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Backup Server

8:45 pm on Nov 30, 2007 (gmt 0)

5+ Year Member

I am new to backups. I have an environment where i have 20 windows and 5 Unix servers. I need to come up with a UNIX backup server with the proper amount of procs/mem/storage.

Please let me know what factors needs to be considered for ordering these new server.

8:55 pm on Nov 30, 2007 (gmt 0)

WebmasterWorld Senior Member 10+ Year Member

Is this a school homework question?

If you 'have' 25+ servers, I would hope that you wouldn't be 'new to backups' or indeed be confusing 'backup' and 'standby' in your mind.

A common method is to have exact duplicate hardware and software installed, and periodically copy across any live data so that when something fails, services can be pointed at the standby server.

This is unrelated to keeping security backups of any data involved, and one does not substitute for the other.



9:05 pm on Nov 30, 2007 (gmt 0)

5+ Year Member

It is not a school assignment. The task is to move servers off a leveraged data network infrastructure and I need to come with a backup server for this purpose.
2:47 pm on Dec 1, 2007 (gmt 0)

WebmasterWorld Senior Member 10+ Year Member


Then you're going to have to estimate the needs of the replacement servers, in terms of data storage space, memory, and CPU speed actually needed, plus any special features such as data feeds, specialised hardware or whatever. Not necessarily by just adding up what the current boxes have, but also adjusting by what fraction of the available resources are actually used on each existing box.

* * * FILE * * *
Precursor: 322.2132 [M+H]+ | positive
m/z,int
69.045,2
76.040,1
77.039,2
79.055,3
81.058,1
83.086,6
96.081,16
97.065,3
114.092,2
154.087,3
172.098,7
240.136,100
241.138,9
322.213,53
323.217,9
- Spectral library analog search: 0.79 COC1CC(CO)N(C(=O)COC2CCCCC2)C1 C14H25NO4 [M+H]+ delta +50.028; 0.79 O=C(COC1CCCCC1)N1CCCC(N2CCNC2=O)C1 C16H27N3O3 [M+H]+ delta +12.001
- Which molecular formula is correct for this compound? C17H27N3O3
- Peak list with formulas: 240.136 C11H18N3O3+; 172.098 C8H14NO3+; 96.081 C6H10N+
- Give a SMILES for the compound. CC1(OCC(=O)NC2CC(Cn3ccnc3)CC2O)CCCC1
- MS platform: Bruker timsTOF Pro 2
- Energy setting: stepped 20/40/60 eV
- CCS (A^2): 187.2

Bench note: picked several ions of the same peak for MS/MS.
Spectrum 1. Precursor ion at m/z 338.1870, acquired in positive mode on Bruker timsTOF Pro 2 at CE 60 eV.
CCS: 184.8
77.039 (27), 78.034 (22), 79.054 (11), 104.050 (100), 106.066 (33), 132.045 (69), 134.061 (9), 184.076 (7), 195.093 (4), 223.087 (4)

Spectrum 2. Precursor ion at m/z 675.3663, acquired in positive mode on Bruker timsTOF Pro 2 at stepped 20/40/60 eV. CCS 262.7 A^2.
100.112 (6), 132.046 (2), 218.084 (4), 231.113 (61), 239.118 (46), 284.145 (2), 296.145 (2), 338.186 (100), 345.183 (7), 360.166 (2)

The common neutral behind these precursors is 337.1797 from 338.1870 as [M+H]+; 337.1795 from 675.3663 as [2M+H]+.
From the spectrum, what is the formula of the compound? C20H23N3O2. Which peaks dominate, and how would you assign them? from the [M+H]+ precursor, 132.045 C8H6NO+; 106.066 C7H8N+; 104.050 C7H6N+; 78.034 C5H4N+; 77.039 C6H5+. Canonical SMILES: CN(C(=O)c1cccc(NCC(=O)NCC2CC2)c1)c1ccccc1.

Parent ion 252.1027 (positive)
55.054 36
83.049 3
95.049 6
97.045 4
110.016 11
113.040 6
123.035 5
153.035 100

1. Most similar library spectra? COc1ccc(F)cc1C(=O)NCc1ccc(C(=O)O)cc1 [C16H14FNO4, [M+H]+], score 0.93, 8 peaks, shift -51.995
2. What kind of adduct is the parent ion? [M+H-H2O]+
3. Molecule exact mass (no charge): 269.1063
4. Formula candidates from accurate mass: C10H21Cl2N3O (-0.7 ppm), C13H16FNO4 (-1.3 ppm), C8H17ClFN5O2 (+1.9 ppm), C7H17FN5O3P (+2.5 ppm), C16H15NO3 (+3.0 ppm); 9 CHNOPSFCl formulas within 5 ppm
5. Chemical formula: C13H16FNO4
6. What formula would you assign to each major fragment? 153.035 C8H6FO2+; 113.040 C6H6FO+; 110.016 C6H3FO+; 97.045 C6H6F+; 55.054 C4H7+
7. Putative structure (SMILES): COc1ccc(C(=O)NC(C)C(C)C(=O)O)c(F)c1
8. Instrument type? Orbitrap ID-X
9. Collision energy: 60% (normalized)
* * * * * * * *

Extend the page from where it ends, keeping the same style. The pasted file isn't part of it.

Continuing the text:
One possibility to ease your pain is to have the new machines on a couple of bigger virtualised boxes. That way if you underestimate one requirement a little and overestimate another, it'll all even out. A virtualised setup would make it easier to move the old 'machines' to new hardware as you find out what the real load and requirements are.

Linux, Windows, Solaris, and others, have a variety of virtualisation solutions, some of which you can play with ("evaluate") for no money while you get a feel for them. Why not spend a little time doing that?

Then you might make a copy of one existing machine's environment into your test virtual environment (being careful not to let it interact with your live system in any way) and see how easy/hard the migration process and management of the virtual system is.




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